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  1. #1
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    29+ for lighter rider

    My wife and I have been discussing a good bike for her to cover everything her road bike isn't great for. It will primarily be for family rides (maybe with a trailer, maybe not), some paved, some gravel, rail trails and a bit of easy to moderate technical trails.

    After some discussion and asking around other places, we're leaning toward a 29+ (stache, krampus). The concern is that while she's quite fit, she's also 5'8" 110lbs, and the 29+ is quite a bit of rotating weight for her to have to re-accelerate out on the trails. Unfortunately, there's no place to demo one near us.

    Her prior non-road bikes are a 2010 XCal (which made her nervous on technical stuff, but loved otherwise) and some cross bikes.

    Any lighter riders on here have time on a 29+? How did you like it?

    In an effort to keep this short, I'll leave out the stuff we ruled out and why.

    Thanks in advance.

  2. #2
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    My wife has owned 26 fat rigid, 29 hardtail, 29 fs with 2.35, 29 fs with 2.6, 27.5+ fs, and a 29+ rigid. Of all of those, 29+ is her favorite and according to strava she's also fastest on that bike on most trails. It seems the momentum maintained through corners and bumpy sections makes up for the slower acceleration.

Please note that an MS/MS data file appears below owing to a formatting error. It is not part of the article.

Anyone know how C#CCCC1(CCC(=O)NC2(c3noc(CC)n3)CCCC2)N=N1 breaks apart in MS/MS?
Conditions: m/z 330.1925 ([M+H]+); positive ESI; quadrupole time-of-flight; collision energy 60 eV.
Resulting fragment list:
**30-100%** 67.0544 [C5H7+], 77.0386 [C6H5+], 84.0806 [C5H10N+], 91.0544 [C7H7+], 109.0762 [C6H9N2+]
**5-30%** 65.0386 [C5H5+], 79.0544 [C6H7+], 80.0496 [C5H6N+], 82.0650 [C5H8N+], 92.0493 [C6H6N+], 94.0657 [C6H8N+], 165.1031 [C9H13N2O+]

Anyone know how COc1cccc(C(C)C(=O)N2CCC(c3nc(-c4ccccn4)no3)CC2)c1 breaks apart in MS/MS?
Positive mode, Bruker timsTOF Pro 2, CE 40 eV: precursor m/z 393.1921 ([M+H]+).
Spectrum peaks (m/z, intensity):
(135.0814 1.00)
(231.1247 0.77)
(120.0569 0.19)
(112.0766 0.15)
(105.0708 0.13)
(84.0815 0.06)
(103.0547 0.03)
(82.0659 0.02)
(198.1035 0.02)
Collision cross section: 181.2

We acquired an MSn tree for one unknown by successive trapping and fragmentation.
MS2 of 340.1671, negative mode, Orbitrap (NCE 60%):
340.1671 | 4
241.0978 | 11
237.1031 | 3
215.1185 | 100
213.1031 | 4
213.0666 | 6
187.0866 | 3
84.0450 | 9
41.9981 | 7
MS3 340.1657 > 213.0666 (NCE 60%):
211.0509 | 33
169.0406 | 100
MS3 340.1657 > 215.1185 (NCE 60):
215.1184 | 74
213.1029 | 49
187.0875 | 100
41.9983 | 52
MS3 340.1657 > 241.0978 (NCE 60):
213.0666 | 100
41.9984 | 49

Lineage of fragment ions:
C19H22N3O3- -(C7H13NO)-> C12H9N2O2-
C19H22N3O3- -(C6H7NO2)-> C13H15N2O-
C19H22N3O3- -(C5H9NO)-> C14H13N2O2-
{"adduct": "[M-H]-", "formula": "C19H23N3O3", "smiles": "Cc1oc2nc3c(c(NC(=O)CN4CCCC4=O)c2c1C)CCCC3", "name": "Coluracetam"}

We did invest in a decent wheelset to keep the weight down though, which I think is key.




    29+ for lighter rider-img_20180319_201916953.jpg

  3. #3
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    I would likely try to build it up for that reason. What wheelset/tires did you end up with?

    No suspension? I was planning on getting something with a suspension fork, but I guess that could come down the road if she decides she needs it.

  4. #4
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    Krampus is a pretty versatile frame/bike...when I was shopping, I test rode both because the Stache was originally #1 on the list....till I rode the Krampus

    I use mine for singletrack, gravel, snow, paved trails, eventually for bike packing (working up my health for that)...I even ride it at the skatepark sometimes...rigid steel is so simple and trustworthy to deal with; I am old school and grew up on BMX, so the Krampus was a perfect fit.

    it can run 29+, 29 regular; 27.5 etc...I don't think her weight/strength will be an issue...you can add things like carbon fiber bars, lighter wheels etc as well. I have mine set up with all of the stock parts that came with it right now and it weighs 34lbs...I plan on getting lighter bars and trying the tubeless thing, but I am not a weight weenie

    obviously, you would know that the right fit is way more important than the wheel size, so make sure that happens!!

    Krampus is not a bad investment!!! You also might want to look at the Ogre, Troll or Karate Monkey fames/bikes as well!!!
    Go Practice. Figure it out - Fleas